The opponents of the Bush administration's possible military
action against Iraq make the following arguments: "He's simply trying to
finish the job his father started"; "No blood for oil"; "Iraq poses no
imminent threat"; "Wars kill innocent women and children"; "Allow the United
Nations inspections to proceed"; "Containment works"; "Avoid unilateralism,
and proceed only with the United Nation's approval"; and the
all-encompassing "No smoking gun exists demonstrating that Saddam possesses
weapons of mass destruction."
But Bill Clinton, four years ago, took to the airwaves and
explained his authorization of non-U.N.-approved missile strikes against
Iraq, using the very same arguments now advanced by President Bush. Yet the
silence was deafening.
Clinton, Dec. 19, 1998: "Earlier today, I ordered America's
armed forces to strike military and security targets in Iraq. . . . Their
mission is to attack Iraq's nuclear, chemical and biological weapons
programs and its military capacity to threaten its neighbors. . . . Saddam
Hussein must not be allowed to threaten his neighbors or the world with
nuclear arms, poison gas or biological weapons."
George W. Bush, Jan. 28, 2003: "Year after year, Saddam Hussein
has gone to elaborate lengths, spent enormous sums, taken great risks, to
build and keep weapons of mass destruction. But why? The only possible
explanation, the only possible use he could have for those weapons is to
dominate, intimidate or attack. With nuclear arms or a full arsenal of
chemical and biological weapons, Saddam Hussein could resume his ambitions
of conquest in the Middle East and create deadly havoc in that region."
Clinton: "Six weeks ago, Saddam Hussein announced that he would
no longer cooperate with the United Nations weapons inspectors called
UNSCOM. . . . Their job is to oversee the elimination of Iraq's capability
to retain, create and use weapons of mass destruction, and to verify that
Iraq does not attempt to rebuild that capability. . . . Iraq has failed to
turn over virtually all the documents requested by the inspectors. Indeed,
we know that Iraq ordered the destruction of weapons-related documents in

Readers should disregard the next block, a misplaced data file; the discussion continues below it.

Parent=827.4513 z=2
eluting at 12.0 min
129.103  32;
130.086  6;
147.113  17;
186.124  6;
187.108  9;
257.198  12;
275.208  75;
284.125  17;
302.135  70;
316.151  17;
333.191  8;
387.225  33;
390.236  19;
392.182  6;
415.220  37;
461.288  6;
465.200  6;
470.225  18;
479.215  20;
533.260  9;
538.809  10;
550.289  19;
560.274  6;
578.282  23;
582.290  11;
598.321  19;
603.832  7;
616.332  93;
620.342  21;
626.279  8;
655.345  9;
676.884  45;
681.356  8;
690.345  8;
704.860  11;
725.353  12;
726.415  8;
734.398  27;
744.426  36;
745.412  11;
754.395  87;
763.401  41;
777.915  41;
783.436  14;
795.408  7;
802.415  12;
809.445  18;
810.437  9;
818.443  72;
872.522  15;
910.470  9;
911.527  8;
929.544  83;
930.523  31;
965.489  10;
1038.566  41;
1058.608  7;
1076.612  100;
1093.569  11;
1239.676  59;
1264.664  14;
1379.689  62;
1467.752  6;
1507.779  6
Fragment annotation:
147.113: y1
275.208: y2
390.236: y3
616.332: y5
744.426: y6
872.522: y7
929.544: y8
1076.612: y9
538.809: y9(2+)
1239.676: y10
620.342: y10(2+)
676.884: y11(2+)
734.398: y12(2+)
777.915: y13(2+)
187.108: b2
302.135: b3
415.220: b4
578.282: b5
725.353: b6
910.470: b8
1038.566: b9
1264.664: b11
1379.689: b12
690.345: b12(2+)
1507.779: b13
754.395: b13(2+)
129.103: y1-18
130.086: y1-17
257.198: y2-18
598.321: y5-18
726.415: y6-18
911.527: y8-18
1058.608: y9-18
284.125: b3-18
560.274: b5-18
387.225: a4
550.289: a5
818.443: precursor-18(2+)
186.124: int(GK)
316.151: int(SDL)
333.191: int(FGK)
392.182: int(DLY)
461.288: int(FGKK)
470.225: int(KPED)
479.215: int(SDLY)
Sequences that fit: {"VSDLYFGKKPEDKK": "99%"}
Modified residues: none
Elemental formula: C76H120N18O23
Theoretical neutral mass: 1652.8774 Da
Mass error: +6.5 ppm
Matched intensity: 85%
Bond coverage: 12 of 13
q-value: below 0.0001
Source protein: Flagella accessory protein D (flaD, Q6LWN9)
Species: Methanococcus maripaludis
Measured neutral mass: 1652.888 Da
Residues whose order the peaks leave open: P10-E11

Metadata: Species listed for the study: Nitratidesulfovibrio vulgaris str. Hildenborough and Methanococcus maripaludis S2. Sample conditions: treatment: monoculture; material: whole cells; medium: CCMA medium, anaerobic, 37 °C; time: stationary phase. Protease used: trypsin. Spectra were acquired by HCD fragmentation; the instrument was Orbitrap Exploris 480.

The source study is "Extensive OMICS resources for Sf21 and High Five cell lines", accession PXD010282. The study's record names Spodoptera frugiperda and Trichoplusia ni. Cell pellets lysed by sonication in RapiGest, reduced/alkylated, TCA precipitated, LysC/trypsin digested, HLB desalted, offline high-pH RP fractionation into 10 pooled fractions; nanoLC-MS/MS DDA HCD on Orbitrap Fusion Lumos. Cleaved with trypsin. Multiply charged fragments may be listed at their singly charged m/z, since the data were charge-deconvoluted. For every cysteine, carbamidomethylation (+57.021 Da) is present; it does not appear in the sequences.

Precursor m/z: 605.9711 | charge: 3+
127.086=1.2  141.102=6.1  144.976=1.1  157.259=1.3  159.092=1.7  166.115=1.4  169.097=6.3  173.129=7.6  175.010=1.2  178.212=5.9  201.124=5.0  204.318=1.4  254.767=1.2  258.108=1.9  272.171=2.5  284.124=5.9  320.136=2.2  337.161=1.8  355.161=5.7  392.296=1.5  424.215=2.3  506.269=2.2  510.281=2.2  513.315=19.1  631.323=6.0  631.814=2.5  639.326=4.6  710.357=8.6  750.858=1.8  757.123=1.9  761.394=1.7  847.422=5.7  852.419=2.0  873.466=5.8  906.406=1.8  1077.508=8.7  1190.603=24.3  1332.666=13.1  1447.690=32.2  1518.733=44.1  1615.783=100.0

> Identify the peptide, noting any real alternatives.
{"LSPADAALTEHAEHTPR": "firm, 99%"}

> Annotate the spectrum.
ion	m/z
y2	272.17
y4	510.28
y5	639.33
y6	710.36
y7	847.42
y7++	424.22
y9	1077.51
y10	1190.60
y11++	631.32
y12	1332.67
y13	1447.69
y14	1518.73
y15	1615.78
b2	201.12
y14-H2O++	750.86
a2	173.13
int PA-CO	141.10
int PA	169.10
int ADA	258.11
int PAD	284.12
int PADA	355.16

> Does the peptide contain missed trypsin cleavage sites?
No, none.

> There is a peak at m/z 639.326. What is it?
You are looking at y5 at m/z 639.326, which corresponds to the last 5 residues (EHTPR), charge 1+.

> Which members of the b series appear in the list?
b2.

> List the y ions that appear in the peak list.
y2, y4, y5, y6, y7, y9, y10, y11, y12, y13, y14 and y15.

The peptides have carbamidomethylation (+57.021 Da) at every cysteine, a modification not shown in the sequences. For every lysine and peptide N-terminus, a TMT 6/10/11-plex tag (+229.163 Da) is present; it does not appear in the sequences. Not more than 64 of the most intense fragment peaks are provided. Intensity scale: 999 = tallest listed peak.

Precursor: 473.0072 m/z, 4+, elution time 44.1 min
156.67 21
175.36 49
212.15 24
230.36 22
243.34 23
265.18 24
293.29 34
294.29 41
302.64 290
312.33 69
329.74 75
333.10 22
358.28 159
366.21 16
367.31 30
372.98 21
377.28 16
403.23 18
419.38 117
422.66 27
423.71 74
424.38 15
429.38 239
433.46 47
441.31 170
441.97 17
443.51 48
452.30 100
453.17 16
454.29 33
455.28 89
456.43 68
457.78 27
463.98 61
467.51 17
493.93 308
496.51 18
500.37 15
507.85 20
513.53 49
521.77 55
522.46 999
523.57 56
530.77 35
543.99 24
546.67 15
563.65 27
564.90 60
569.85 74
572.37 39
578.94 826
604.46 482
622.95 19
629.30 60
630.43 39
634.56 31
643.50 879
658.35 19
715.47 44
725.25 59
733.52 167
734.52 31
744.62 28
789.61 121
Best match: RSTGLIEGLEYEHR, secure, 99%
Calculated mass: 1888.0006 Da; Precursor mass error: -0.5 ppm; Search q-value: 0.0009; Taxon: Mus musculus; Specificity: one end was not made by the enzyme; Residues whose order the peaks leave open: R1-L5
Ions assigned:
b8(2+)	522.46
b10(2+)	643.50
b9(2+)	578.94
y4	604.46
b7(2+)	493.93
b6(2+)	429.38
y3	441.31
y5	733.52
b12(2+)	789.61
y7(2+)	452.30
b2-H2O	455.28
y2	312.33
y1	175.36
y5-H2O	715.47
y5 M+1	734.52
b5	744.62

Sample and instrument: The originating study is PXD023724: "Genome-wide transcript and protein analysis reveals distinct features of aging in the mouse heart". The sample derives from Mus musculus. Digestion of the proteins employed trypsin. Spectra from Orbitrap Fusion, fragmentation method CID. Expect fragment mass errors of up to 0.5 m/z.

anticipation of an UNSCOM inspection."
Bush: "The dictator of Iraq is not disarming. To the contrary,
he is deceiving. From intelligence sources, we know for instance, that
thousands of Iraqi security personnel are at work hiding documents and
materials from the U.N. inspectors, sanitizing inspection sites, and
monitoring the inspectors themselves."
Clinton: "Other countries possess weapons of mass destruction
and ballistic missiles. With Saddam, there is one big difference: He has
used them. Not once, but repeatedly. Unleashing chemical weapons against
Iranian troops during a decade-long war. Not only against soldiers, but
against civilians, firing Scud missiles at the citizens of Israel, Saudi
Arabia, Bahrain and Iran. And not only against a foreign enemy, but even
against his own people, gassing Kurdish civilians in Northern Iraq. . . . I
have no doubt today, that left unchecked, Saddam Hussein will use these
terrible weapons again."
Bush: "Some have said we must not act until the threat is
imminent. Since when have terrorists and tyrants announced their intentions,
politely putting us on notice before they strike? If this threat is
permitted to fully and suddenly emerge, all actions, all words and all
recriminations would come too late. Trusting in the sanity and restraint of
Saddam Hussein is not a strategy and it is not an option. The dictator who
is assembling the world's most dangerous weapons has already used them on
whole villages, leaving thousands of his own citizens dead, blind or
Clinton: "The decision to use force is never cost-free. Whenever
American forces are placed in harm's way, we risk the loss of life. And
while our strikes are focused on Iraq's military capabilities, there will be
unintended Iraqi casualties. . . . Heavy as they are, the costs of action
must be weighed against the price of inaction. If Saddam defies the world
and we fail to respond, we will face a far greater threat in the future.
Saddam will strike again at his neighbors. He will make war on his own
people. . . . But once more, the United States has proven that although we
are never eager to use force, when we must act in America's vital interests,
we will do so."
Bush: "Sending Americans into battle is the most profound
decision a president can make. The technologies of war have changed, the
risks and suffering of war have not. For the brave Americans, this nation
fights reluctantly because we know the cost and we dread the days of
mourning that always come. We seek peace. We strive for peace. And
sometimes, peace must be defended. A future lived at the mercy of terrible
threats is no peace at all. If war is forced upon us, we will fight in a
just cause and by just means, sparing, in every way we can, the innocent.
And if war is forced upon us, we will fight with the full force and might of
the United States military."
What a difference an administration makes.